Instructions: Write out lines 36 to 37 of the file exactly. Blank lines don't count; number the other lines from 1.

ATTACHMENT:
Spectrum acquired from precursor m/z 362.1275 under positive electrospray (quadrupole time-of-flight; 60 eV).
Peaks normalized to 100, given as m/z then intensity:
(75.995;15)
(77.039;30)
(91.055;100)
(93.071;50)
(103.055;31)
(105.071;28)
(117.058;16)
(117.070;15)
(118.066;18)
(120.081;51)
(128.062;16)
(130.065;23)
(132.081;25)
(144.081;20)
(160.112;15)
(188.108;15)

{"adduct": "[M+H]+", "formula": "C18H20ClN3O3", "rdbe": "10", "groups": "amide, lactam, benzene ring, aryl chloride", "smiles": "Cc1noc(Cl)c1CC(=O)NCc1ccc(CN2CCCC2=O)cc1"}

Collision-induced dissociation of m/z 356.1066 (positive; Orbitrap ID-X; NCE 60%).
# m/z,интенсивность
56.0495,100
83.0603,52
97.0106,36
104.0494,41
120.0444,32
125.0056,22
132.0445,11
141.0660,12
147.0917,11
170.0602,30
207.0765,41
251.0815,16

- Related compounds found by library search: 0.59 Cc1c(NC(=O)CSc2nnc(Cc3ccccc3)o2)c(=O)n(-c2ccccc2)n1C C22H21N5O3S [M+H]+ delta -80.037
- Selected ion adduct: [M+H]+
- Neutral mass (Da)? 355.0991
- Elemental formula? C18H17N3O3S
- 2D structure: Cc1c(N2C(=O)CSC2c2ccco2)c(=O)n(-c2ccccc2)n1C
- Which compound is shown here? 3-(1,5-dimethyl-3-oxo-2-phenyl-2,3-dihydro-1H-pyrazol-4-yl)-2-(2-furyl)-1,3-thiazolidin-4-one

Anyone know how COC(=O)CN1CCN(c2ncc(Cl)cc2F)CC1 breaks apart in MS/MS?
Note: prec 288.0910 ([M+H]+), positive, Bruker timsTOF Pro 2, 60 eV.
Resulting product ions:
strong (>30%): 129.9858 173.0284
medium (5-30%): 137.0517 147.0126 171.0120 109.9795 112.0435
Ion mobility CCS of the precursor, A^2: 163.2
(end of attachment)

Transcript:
- Neutral mass (Da)? 355.0991
- Elemental formula? C18H17N3O3S